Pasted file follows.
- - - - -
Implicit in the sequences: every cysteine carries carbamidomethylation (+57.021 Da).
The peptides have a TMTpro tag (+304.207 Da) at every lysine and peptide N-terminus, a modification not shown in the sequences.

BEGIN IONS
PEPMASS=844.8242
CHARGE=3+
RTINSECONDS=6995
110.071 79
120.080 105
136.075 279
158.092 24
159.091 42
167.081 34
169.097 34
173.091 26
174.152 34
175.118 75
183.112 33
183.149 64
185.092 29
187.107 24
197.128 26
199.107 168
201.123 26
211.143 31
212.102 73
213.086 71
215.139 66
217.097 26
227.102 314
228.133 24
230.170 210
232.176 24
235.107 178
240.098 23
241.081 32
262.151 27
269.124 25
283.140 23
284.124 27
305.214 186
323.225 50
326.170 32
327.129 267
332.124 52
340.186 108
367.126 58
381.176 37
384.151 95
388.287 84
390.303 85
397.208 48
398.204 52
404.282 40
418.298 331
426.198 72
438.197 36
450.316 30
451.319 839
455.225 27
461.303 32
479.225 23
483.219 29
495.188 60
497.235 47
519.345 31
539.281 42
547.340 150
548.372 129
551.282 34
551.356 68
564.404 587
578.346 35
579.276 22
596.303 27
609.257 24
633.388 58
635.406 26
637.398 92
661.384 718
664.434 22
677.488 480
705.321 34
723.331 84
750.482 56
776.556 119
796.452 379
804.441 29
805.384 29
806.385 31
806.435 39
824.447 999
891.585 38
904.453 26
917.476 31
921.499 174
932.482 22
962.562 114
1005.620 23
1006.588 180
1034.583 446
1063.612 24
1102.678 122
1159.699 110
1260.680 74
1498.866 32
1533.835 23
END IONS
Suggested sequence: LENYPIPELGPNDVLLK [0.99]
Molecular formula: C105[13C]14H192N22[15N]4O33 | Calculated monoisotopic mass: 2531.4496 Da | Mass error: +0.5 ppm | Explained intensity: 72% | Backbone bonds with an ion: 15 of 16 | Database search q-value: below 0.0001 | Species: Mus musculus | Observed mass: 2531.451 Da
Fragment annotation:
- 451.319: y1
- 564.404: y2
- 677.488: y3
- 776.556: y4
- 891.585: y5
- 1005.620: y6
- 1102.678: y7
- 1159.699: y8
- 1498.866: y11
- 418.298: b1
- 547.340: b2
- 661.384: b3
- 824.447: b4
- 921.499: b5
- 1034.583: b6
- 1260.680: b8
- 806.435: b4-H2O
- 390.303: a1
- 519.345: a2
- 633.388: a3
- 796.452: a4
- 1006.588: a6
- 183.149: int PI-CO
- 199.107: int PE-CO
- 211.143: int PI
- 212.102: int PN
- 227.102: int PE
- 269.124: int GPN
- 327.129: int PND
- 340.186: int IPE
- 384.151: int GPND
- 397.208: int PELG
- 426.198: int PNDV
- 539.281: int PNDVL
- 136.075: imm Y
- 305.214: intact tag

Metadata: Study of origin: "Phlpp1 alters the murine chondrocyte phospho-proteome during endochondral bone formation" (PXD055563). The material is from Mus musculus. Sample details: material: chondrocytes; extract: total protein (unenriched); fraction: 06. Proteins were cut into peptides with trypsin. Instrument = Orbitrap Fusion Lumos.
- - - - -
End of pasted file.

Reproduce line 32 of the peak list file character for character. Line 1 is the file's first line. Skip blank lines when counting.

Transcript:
232.176 24